It's no surprise that Hawai‘i is showered with Japanese influence. From the moment visitors arrive at Daniel K. Inouye International Airport (Inouye, the longest-serving Hawai‘i U.S. senator, was Japanese-American), drive past the Izumo Taishakyo Mission in downtown Honolulu and head into Waikīkī, they experience firsthand how Japanese culture is tightly woven into the fabric of our state.
The rich cultural ties between the Aloha State and the Land of the Rising Sun are part of the reason why 1.6 million Japanese travelers visited Hawai‘i last year, including almost 392,000 who started their vacation early by enjoying our in-flight Hawaiian hospitality.
We’ve had an exciting eight years in Japan as it continues to be a major focus for our airline. Since we entered the market with our Haneda-Honolulu service in 2010, we’ve celebrated the launch of four additional routes connecting Osaka, Sapporo and Narita to Honolulu, and Haneda to Kona on the Island of Hawai‘i. We also filed a joint venture (JV) application with Japan Airlines (JAL).
In 2013, Japan Country Director Takaya Shishido joined our ‘ohana to lead our company in Japan with aloha. An airline veteran with over 30 years’ experience, Takaya’s strategic direction and knowledge have played a critical role in building our strong presence in Japan.
To help support our growing business in Japan, Theo Panagiotoulias, senior vice president of global sales and alliances, recently relocated from Honolulu to Tokyo, signifying Hawaiian’s continued dedication to the strength and promise of this special market.
We sat down with Theo and Takaya at our Tokyo office in Kasumigaseki to learn about the important roles they play in-country and how they enjoy Japan outside of the office.
What are your individual roles and responsibilities at Hawaiian Airlines in Japan?
Theo: My role as Senior Vice President of Global Sales & Alliances remains unchanged – it continues to be the same from when I was based in Honolulu. However, the geographical change will allow me to more effectively focus on important long-term priorities for our company, including a lot of great benefits, like:
- Tending to the JAL JV. Being based in Tokyo will allow me to interact more closely and regularly with JAL’s senior executives as we deepen our partnership and launch this exciting initiative.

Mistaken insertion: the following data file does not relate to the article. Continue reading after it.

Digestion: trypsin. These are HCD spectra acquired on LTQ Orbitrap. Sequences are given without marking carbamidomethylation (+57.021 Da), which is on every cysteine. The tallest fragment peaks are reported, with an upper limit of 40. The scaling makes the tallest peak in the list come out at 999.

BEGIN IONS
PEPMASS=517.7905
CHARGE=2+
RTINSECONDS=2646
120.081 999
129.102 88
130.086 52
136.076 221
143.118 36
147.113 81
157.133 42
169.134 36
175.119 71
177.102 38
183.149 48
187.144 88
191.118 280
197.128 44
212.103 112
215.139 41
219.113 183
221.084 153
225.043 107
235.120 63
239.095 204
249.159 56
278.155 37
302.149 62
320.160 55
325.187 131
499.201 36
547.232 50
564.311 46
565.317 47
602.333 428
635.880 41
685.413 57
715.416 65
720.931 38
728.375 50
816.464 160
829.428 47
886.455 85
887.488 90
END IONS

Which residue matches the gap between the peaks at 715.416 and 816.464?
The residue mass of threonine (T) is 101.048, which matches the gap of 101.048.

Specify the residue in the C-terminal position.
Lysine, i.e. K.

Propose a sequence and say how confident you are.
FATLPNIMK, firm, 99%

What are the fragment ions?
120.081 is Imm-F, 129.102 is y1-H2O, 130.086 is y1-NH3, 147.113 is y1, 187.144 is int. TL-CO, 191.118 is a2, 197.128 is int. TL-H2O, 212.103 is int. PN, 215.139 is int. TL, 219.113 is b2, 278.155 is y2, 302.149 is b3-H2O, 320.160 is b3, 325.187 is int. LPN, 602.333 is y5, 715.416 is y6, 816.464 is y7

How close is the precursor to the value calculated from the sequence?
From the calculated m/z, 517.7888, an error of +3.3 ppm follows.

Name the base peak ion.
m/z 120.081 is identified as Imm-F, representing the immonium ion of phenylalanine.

- Being in the same time zone and near key international markets. Japan, South Korea, Australia and New Zealand are the focus of our growth in the Asia/Pacific region. I can now work with executives from our international business partners five days a week, as opposed to three days a week when I was in Honolulu and up against a 19-hour time difference.
Our North America business is mature, and I'm able to help manage it remotely with my experienced sales colleagues based in our Honolulu headquarters (nicknamed “Koapaka” after its street address). On top of that, I spend at least one week per month at Koapaka.
Takaya: My role as Japan country director is to lead Hawaiian Airlines and our commercial operations in Japan. In particular, I’m developing and executing sales and distribution strategies, and managing revenue on a short- and long-term period. I am proud to also represent Hawaiian Airlines throughout the entire Japanese community, the government and business sectors.
What’s on the horizon for Hawaiian Airlines in Japan?
Theo: The important thing about Japan is that we have established a very strong presence in a short amount of time. Hawaiian Airlines has only been operating here for eight years. In the last three to four years, we have expanded aggressively and have been successful in doing so. Our role is to build on that strength, considering the competitive dynamics and the expansion of our JAL partnership.
As we all know, business does not stand still and it was essential that we seek to establish a partnership of our own that would not only compete effectively with what the market offers but surpass it with a unique value proposition that only we as Hawaiian can deliver to consumers. And with the JAL partnership, I am confident we have and will achieve that.